• Soybeans contain high levels of several health beneficial compounds including tocopherols which have antioxidant properties. Tocopherols could play a role in cardiovascular disease and cancer prevention.


Many type of soy milk in the market are processed form. These soy milk are not made with real soybeans. Fresh soy milk is best. Choose whole soy bean milk. Avoid soy milk made from soy protein or soy isolate. These soy milk will contain additives. It helps to extend the shelf-life. And also, check the label for sugar content. It contain brown rice or evaporated cane juice , avoid it. Because , these kind of soy milk contain more calories than a cup of skim milk. Fresh soy milk available at certain health food stores.


  • Edamame, or young green soybeans, are a great source of protein. Just one half-cup serving of edamame provides 8 grams of protein. They steam in minutes and are perfect to eat as a snack or add to a salad. 
  • Other whole soy options include varieties like tempeh, miso and natto, made of fermented cooked soybeans. The fermentation allows nutrients to be more easily absorbed into the body, as fermented foods are brimming with good-for-your-belly probiotics, which help keep our gut flora healthy. 
  • Tempeh is a high-protein source of nutrients like vitamins B2, B6, and B3, and minerals magnesium, copper, iron, manganese, and phosphorous. In addition, it is a good source of monounsaturated fats.
  • Miso is rich in vitamin B12, which is a power player when it comes to metabolizing fats and carbohydrates. Miso pastes are available in supermarkets. Be sure to purchase the low-sodium variety.
  • Natto is a sticky paste made by adding healthy bacteria to lightly cooked soybeans and fermenting. Natto is a powerful food rich in the enzyme nattokinase, which has been shown to reduce the risk of blood clots and help break up the plaque associated with Alzheimer’s disease. In Japan, people routinely enjoy natto for breakfast, served on top of rice with an egg split over it.

You can find fermented soy foods at health food stories, Asian markets, or online.


The physical properties of foods are artificially altered in a way that makes them dangerous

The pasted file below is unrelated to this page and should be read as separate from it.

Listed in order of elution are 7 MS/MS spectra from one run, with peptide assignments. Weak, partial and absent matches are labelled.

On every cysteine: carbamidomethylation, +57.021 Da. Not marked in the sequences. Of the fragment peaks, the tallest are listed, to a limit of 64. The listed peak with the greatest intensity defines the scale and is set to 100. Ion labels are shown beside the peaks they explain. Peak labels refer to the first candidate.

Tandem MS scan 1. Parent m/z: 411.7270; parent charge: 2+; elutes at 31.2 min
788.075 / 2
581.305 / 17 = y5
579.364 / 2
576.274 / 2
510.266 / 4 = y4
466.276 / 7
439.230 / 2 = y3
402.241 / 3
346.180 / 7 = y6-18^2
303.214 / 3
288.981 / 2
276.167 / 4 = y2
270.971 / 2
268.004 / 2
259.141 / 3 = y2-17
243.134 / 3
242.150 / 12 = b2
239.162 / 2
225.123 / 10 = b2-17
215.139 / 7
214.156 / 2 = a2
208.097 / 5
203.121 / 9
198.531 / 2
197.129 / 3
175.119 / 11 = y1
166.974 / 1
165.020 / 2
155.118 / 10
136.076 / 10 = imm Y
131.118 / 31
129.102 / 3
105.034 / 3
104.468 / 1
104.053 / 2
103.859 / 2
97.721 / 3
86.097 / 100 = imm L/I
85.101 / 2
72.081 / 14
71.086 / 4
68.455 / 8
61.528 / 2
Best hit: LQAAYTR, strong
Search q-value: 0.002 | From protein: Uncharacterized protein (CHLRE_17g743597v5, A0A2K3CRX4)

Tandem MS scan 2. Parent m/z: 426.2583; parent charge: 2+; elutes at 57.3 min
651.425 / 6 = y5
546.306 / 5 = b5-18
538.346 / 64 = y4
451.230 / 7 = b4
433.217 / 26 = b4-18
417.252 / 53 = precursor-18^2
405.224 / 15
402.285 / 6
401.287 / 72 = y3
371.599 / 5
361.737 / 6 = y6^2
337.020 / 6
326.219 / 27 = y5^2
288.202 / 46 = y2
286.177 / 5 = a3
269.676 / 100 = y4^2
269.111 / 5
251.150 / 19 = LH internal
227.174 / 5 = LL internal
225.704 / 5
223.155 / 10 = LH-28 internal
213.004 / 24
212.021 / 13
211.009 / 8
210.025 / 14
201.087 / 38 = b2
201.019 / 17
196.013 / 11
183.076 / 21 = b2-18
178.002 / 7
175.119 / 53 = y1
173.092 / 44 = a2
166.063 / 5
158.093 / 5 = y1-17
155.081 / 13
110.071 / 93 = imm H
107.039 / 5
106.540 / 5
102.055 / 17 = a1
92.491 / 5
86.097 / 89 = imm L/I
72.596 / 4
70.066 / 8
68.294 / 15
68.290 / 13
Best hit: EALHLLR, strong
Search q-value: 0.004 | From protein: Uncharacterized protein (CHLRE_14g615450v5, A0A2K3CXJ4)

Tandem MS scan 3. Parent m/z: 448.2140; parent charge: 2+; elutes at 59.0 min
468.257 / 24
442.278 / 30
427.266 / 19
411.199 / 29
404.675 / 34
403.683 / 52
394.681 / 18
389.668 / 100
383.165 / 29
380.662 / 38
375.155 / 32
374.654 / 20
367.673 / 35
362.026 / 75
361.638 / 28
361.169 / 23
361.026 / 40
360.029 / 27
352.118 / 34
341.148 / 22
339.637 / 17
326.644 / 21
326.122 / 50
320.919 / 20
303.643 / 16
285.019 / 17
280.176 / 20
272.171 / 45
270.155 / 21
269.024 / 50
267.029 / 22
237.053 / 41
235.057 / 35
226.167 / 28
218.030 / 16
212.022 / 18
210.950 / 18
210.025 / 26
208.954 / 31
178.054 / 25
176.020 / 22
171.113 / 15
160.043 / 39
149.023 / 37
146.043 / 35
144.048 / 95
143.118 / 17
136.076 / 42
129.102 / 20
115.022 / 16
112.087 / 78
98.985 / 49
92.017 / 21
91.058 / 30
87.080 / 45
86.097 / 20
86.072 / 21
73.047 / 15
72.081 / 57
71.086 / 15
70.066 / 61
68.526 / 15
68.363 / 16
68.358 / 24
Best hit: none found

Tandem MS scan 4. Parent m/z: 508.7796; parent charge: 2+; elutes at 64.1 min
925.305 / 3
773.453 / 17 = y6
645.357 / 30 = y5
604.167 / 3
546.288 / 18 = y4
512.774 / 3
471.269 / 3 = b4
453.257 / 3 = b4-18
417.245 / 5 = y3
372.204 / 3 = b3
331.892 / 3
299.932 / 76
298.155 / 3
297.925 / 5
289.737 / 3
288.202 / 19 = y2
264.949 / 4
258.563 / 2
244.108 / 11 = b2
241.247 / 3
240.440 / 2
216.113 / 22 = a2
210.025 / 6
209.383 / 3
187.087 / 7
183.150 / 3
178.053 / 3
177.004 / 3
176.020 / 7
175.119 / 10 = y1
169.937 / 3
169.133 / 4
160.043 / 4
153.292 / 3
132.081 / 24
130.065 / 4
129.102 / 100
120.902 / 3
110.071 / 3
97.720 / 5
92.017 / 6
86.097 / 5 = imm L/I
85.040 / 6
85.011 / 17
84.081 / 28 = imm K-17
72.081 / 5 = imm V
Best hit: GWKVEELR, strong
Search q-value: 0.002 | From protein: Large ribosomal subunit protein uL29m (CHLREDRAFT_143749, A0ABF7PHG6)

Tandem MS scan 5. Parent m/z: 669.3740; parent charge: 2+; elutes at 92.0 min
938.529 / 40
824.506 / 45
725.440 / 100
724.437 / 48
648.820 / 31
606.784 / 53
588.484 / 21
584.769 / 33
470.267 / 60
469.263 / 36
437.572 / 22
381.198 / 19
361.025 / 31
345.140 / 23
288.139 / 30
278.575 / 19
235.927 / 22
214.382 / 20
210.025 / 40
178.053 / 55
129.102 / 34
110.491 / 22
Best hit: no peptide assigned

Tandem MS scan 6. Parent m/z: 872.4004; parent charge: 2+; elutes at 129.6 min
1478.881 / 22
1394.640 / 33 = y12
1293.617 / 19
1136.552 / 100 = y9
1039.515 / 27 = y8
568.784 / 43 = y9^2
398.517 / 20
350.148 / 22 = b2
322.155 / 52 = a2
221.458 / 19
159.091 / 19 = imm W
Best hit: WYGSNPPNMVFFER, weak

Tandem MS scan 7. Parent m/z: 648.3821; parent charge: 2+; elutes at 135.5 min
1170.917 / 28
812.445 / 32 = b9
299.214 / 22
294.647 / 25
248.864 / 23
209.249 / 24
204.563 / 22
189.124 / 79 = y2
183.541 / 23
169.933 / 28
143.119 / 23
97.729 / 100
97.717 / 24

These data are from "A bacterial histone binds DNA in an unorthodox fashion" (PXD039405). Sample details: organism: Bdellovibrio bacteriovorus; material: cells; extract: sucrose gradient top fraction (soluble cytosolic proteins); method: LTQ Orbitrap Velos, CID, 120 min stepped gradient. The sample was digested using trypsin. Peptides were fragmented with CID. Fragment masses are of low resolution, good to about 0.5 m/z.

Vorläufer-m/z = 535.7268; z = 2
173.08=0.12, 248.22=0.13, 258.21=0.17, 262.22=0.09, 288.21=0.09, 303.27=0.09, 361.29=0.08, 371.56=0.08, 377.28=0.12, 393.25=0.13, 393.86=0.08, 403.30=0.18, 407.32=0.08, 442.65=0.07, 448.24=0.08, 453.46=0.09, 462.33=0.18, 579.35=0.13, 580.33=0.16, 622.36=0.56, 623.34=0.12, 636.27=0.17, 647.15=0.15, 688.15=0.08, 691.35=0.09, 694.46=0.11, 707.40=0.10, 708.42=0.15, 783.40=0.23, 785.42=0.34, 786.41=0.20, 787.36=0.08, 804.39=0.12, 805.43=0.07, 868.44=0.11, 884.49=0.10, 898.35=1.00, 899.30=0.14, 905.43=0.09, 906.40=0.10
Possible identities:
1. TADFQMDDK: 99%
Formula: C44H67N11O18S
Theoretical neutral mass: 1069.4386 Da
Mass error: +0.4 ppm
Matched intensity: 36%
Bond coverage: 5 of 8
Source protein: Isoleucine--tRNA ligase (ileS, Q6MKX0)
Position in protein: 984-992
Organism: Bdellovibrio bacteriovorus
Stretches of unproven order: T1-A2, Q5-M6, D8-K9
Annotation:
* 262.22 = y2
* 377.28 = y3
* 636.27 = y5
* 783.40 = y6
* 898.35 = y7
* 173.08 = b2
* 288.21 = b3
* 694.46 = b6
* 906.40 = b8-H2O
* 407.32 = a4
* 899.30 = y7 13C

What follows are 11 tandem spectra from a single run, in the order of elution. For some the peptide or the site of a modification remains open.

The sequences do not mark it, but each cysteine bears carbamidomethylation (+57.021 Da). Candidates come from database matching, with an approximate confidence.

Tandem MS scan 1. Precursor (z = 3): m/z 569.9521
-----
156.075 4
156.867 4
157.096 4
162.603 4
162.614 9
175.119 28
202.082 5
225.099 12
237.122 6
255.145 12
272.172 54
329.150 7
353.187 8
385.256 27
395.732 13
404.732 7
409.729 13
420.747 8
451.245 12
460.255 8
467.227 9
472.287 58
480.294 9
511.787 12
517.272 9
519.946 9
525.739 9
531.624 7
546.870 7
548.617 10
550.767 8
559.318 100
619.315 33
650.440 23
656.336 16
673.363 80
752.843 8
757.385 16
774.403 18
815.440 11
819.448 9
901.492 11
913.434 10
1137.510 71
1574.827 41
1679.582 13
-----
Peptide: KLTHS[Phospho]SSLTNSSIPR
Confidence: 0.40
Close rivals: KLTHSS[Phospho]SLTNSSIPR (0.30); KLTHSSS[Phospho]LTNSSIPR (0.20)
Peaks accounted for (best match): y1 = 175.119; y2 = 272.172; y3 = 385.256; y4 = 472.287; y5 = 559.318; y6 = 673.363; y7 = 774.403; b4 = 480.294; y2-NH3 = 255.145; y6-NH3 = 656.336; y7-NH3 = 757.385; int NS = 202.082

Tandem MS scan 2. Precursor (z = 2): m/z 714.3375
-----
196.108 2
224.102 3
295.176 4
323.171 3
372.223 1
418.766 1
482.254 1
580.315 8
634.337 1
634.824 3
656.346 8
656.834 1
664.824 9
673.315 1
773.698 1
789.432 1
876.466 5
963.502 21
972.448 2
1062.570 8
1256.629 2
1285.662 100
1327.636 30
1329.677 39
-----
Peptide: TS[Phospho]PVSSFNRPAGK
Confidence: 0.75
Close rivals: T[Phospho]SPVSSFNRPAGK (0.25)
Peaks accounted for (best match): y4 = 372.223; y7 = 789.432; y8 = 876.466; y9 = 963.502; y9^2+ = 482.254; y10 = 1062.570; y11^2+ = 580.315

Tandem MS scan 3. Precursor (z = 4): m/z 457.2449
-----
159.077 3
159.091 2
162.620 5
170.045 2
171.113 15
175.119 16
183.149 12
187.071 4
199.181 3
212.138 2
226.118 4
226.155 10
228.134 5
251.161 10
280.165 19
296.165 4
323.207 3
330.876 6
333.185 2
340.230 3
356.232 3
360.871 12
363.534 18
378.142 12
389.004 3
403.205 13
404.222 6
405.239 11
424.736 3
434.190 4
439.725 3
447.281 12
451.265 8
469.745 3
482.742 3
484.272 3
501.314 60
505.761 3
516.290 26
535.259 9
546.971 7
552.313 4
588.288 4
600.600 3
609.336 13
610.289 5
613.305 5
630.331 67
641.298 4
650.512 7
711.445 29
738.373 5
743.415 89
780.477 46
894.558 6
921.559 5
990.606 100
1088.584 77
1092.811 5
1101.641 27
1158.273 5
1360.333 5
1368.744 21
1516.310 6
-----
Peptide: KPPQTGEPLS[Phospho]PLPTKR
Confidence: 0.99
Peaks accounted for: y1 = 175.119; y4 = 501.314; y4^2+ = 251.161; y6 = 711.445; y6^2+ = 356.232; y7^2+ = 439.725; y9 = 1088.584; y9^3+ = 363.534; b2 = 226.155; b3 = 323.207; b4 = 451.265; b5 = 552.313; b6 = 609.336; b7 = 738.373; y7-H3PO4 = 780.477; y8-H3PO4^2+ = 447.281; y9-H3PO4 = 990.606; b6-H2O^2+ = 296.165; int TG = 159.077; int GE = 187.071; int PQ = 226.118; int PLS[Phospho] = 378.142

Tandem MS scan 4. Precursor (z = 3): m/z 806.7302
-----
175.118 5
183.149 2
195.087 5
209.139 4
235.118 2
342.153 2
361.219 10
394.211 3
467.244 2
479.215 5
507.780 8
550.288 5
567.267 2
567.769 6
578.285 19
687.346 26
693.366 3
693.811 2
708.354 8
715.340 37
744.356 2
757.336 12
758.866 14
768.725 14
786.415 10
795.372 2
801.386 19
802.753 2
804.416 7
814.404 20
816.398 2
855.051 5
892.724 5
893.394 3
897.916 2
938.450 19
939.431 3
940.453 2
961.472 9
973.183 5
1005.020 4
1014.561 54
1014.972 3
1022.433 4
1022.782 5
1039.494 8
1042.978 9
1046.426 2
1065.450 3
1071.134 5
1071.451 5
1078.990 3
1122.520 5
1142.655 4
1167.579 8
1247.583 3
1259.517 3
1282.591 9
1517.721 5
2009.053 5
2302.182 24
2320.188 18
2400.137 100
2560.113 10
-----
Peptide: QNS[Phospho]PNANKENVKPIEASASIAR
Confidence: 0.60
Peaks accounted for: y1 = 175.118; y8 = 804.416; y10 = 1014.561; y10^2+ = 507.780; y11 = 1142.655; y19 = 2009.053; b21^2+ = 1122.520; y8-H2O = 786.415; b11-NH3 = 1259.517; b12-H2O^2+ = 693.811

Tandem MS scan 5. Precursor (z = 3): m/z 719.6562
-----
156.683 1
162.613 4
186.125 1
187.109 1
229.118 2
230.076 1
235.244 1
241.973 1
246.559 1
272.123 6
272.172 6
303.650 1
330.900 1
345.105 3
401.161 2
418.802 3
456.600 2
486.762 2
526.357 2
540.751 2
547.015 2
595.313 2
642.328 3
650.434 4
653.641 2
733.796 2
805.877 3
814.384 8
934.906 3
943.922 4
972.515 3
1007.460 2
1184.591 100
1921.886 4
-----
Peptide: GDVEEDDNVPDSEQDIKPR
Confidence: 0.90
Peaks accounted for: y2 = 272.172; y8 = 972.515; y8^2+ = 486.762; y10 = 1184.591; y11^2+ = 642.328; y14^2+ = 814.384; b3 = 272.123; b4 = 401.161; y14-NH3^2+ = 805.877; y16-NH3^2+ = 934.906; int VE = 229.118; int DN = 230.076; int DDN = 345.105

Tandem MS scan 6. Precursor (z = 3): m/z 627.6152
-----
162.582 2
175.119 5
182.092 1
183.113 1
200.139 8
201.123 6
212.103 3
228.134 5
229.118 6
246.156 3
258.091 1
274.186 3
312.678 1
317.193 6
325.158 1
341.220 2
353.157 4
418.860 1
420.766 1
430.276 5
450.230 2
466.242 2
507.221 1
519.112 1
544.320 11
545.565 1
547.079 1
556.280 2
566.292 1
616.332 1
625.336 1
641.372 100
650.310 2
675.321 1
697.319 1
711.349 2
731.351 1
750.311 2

• Soybean oil is one of the major processed oil that is used to frying  commercial food items. The fatty acids in soybeans are mostly Omega-6 polyunsaturated fats. Omega-6s in the diet can lead to inflammation and health issues. so, avoid soybean oil and other vegetable oil high in Omega-6 and processed foods that contain it.
  • When using processed soy foods regularly women’s have some problems like stopped menstruating, stomach upset, moody and bloated, Endocrine disruption and digestive problems
  • Processed soy milk , cheese contain chemicals and devoid of nutrients. Processing decrease the nutrient content like calcium, fiber content. Tofu and soymilk contain little fiber.
  • In Japan and china have a lower incidence of breast and prostate cancer due to a traditional diet that includes soy than people in the United States. But Asians include small amounts about nine grams a day mainly fermented soy products such as miso, natto, tempeh and some tofu.
  • Fermenting soy creates health promoting probiotics, the good bacteria. It helps to maintain digestive and overall wellness. But in United States processed soy snacks or shakes can contain over 20 grams of non-fermented soy protein in one serving.
  • In soy formula the estrogen in soy will affect the hormonal development, brain, reproductive systems and thyroid of the children.
  • It contain large amount of manganese and it create the deficit disorder and neurotoxicity in Infants. The Israeli health ministry recently issued and advisory stating that infant should avoid soy formula.


For human consumption, soybeans must be cooked with “wet” heat to destroy the trypsin inhibitors. Raw soybeans are toxic to humans and animals.


Some of the soy based studies in related to disease prevention is controversial. But, evidences in human shows that soy is safe for women to consume. And research suggest that consuming soy during puberty reduces risk for breast cancer in later life.


Research shows that isoflavones have no effect on sperm quality or testosterone levels in men. And , soy does not prevent ovaluation in women. There is no evidence of reproductive problems in populations with regular soy foods consumption.


Soy does not affect thyroid function in healthy adults. Many foods including soy ,broccoli, and millet contain goitrogens that interfere with thyroid gland. Most people can eat these foods regularly without problems. Problems occur in people who have low intake of the iodine which is needed for mineral thyroid function. So, people who have thyroid problem control the soy foods.


Consuming soy foods  will leads to poor mineral status is not founded. When you take soy foods you should take other mineral and vitamin sources like iron , zinc and vitamin C.

Studies have been raise questions about the safety of soy but the bulk of the evidence shows that it is safe.

  Soy is rich in nutrients like calcium and protein and it is good for health. But in which form we take is very important. Fermented soy foods helps to improve our gut function and digestion. Nutrients in fermented soy is easily absorbed in our body. So , Please try fermented soy foods.  It is very important to avoid uncooked  and processed soy foods. Uncooked soy equal to poison. processed soy creates various  health problems. So, avoid using processed soy milk and cheese. 

  So,  Enjoy natural, organically grown, unprocessed soy foods.

I invite you all to become an Healthy Bee at

1 2 3 4 5